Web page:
I was a young inexperienced teacher when Phil was in my classes and he taught me to become the kind of teacher students needed.

I had a rule in my class: Whenever a poem comes to you to be written, take your chair and sit under that tree and write. Phil was the only one who took full possession of this rule. During math and science classes, he would take his chair, pencil and paper, look at me, I would nod to him, and he would be under the tree, writing mostly haiku. He was the only one who wrote throughout the year. Yes, he usually chose math and science periods to turn poet, but he did all his work. A few times, other teachers spoke to the principal that my students were being unsupervised outside of the classroom. When the principal came to my room to discuss this problem, I pointed to the tree and said, “I have full view of that tree.” He never approached the complaint again and I continued to be young and sort of arrogantly fearless because I had students like Phil covering my back.


Phil was a leader so his classmates followed him; they liked the children he liked and were rude to others he didn’t like. There was John, I will call him, who was on welfare and was barely making it in class and I saw him being taunted by Phil and his friends. So one day I had a talk with Phil.


“The children in this class see you as a leader, Phil, and when you become a leader, there’s a lot of responsibilities. You noticed, the kids are nice to kids you like and are rude and mean to kids that you don’t like. You don’t like John, do you?” When he nodded, I asked him why.


His reasons were appropriate for 6 years old: he dresses funny, is dirty, smells and makes lots of disruptive noises in class.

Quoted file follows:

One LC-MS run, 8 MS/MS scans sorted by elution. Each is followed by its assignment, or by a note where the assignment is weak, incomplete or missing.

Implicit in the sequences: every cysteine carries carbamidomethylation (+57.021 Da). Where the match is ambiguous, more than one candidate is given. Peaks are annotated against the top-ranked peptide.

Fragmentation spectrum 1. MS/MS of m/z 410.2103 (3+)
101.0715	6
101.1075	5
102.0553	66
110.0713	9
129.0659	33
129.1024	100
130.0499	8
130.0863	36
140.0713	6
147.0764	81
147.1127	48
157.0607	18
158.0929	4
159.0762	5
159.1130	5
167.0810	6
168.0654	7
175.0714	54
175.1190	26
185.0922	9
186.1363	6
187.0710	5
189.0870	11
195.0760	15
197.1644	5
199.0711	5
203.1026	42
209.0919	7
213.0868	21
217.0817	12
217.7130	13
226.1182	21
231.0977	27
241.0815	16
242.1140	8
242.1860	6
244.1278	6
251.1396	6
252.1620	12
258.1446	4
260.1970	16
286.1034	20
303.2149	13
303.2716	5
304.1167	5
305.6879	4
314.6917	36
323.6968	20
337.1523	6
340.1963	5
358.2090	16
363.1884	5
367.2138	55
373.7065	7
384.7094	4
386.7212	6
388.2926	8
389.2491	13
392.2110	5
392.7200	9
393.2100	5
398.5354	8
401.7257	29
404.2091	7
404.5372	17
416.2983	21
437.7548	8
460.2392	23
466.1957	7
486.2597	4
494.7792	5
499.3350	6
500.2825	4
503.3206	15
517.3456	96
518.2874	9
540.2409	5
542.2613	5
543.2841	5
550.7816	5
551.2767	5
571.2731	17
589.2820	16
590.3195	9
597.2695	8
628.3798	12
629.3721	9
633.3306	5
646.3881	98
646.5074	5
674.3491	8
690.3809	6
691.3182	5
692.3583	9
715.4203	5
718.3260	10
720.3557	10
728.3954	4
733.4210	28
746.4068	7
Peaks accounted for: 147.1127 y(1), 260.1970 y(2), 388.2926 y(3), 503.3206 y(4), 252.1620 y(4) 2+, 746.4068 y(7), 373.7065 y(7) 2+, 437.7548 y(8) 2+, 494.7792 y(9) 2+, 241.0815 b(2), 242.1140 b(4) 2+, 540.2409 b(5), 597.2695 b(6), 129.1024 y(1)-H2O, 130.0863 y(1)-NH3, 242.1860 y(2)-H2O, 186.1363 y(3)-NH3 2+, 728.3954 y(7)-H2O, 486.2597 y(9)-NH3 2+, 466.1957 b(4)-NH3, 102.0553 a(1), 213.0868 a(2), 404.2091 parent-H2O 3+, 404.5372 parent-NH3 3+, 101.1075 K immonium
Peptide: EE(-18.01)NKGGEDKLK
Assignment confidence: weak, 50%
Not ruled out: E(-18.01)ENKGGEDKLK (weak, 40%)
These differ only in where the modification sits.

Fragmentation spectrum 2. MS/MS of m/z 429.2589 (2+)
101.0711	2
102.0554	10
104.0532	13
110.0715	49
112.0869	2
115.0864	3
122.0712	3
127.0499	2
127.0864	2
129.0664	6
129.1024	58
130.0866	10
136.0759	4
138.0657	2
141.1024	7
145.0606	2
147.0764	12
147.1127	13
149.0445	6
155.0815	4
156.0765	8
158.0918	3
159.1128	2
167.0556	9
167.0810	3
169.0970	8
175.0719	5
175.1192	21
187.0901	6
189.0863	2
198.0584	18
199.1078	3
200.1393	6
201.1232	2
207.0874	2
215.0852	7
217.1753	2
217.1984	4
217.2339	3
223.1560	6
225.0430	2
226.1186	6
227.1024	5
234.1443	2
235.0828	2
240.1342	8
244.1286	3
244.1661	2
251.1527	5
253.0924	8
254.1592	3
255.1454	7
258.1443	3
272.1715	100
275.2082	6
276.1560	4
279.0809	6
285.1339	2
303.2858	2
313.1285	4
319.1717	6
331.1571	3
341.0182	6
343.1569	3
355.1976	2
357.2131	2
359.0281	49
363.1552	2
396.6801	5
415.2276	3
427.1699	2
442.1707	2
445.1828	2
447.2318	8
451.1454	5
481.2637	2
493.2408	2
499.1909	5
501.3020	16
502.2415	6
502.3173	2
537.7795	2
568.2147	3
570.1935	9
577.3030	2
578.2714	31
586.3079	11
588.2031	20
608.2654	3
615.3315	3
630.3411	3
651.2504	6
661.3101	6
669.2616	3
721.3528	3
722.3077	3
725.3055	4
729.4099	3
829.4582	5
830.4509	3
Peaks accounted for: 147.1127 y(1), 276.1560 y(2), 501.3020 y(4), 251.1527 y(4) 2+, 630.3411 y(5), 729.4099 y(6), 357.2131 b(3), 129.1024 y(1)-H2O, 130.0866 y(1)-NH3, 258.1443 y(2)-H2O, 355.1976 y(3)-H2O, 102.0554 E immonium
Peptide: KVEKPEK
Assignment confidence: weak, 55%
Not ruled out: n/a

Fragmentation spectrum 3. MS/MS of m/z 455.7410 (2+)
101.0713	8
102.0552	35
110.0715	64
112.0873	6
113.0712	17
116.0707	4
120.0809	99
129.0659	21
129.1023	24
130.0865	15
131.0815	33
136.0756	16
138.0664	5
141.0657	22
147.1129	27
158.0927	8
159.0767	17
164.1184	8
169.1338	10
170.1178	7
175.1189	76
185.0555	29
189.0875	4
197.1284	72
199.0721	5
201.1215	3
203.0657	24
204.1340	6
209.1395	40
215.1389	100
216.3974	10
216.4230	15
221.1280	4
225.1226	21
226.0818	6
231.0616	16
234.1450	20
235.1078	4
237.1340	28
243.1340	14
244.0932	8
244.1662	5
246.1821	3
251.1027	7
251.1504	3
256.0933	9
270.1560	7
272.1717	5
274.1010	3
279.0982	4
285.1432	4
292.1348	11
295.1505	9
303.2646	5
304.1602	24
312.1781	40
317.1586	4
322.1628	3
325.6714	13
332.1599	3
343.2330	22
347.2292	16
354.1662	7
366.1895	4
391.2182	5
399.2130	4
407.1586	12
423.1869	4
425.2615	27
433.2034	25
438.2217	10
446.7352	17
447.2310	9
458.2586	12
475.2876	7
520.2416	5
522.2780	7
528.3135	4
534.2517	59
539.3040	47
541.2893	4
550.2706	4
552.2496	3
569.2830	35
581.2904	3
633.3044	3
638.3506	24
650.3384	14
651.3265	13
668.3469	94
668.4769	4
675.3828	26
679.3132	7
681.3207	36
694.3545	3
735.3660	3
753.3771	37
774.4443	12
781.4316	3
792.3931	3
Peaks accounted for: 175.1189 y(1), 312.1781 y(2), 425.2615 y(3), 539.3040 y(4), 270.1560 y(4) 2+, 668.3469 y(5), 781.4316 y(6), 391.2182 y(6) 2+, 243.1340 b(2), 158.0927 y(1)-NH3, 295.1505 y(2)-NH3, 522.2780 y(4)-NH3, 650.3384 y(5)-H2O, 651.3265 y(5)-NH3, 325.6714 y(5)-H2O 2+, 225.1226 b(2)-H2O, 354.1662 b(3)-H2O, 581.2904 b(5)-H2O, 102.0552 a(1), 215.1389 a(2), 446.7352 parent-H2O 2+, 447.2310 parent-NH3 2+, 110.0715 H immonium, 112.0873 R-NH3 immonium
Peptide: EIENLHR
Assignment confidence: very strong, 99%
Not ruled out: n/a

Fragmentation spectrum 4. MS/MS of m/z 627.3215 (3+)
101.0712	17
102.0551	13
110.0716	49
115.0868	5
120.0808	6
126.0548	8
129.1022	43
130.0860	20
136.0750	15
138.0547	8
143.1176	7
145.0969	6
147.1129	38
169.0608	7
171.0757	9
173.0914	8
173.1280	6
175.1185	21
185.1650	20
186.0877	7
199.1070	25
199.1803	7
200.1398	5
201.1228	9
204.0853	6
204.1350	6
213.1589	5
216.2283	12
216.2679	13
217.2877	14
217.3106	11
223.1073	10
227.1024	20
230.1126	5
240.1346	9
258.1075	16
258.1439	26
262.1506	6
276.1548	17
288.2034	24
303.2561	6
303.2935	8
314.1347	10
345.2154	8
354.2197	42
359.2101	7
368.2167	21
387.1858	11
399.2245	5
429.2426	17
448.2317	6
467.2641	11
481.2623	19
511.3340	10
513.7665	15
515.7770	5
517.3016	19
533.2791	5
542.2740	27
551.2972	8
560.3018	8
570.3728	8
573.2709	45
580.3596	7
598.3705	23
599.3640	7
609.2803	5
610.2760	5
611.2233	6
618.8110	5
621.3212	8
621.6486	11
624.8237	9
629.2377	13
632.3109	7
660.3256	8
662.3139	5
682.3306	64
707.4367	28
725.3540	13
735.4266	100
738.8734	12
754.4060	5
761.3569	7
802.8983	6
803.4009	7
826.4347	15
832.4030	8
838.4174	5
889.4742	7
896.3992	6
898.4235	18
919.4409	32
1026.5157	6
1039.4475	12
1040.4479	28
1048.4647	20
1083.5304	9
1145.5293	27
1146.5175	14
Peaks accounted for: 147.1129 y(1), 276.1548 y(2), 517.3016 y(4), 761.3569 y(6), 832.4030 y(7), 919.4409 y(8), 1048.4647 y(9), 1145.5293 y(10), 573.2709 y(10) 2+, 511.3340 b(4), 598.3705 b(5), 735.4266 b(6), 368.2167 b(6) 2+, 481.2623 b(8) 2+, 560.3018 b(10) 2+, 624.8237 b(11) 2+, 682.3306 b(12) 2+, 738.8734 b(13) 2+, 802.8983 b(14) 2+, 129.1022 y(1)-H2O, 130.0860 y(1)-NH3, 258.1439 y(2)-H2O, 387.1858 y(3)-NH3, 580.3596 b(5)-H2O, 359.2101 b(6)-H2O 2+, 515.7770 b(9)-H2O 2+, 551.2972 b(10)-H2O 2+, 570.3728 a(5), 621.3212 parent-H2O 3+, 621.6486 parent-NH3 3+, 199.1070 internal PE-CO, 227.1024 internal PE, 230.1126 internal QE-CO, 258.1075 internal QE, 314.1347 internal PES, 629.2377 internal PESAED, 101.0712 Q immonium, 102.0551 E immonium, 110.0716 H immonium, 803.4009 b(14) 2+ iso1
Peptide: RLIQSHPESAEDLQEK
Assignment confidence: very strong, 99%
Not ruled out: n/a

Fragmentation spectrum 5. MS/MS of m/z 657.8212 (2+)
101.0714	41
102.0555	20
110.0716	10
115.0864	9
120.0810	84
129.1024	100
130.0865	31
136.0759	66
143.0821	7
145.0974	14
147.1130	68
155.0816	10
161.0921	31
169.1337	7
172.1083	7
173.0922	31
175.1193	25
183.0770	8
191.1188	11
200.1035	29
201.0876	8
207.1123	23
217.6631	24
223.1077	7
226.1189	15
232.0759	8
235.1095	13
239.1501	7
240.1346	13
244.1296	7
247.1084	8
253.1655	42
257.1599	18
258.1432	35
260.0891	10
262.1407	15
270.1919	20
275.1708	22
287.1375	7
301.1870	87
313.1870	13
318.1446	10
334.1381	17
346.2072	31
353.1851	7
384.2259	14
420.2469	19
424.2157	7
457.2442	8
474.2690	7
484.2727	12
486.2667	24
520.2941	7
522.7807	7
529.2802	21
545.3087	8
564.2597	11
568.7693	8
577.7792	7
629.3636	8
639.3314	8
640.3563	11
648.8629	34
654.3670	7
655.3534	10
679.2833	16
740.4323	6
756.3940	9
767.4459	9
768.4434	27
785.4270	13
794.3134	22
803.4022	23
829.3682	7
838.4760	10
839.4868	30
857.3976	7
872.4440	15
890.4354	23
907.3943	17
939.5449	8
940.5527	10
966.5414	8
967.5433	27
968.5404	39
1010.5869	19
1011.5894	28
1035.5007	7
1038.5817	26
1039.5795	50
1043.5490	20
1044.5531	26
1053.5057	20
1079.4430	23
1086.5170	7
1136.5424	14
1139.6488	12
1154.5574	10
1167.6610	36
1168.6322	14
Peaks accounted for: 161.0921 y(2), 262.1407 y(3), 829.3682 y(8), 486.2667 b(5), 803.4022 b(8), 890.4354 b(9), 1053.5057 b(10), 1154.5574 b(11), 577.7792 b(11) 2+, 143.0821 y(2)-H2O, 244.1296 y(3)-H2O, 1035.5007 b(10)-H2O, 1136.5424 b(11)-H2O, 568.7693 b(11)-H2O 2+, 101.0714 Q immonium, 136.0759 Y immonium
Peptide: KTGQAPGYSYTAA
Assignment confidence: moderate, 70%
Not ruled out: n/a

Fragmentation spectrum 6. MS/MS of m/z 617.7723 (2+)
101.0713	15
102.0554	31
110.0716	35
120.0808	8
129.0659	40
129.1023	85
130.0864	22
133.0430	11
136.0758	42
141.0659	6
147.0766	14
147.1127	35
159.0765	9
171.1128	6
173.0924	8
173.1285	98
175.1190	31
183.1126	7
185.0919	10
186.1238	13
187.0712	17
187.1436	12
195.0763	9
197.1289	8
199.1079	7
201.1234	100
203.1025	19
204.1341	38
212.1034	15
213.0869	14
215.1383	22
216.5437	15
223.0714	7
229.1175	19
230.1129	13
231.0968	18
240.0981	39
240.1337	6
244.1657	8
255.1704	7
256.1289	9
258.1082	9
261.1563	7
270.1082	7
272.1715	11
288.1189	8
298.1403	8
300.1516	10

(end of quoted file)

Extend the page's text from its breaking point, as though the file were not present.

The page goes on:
“I’m going to give you some adult information, Philip. Only teachers know this so I need to trust you with what I’m going to say.”

He listened intently while I told him John had no mother and his father was in jail for shooting his mother.

Phil made a complete turnaround and began to include all classmates, especially John into his circle of friends. He came to me often to ask me how John was doing and wanted more details of his life.


In third grade, he wrote a stage play for Social Studies. I was certain he would take the lead role but he gave it to John. He assigned roles and became the director. He showed such sensitiveness and patience that I got him a special chair with a sign that said Director as they do in Hollywood. I was so proud of him, he drove me to tears.


This humility and acceptance of people from all walks of life followed him to high school and into the rest of his life. He went surfing with all kids in high school. I know because I checked on him.


Years after he left my class, his mother related the following:

He always kept his protective eyes on me. Every morning he stood near the teacher’s parking lot and waited for me to drive in from Pahoa. Once he saw me drive in , he felt relieved that I had safely arrived. Only then would he begin his school day. His mother or dad stayed with him until I arrived.

When he was in the first grade, he would ask his father to drive him to Pahoa so he could see where I lived. His parents totally supported both of us.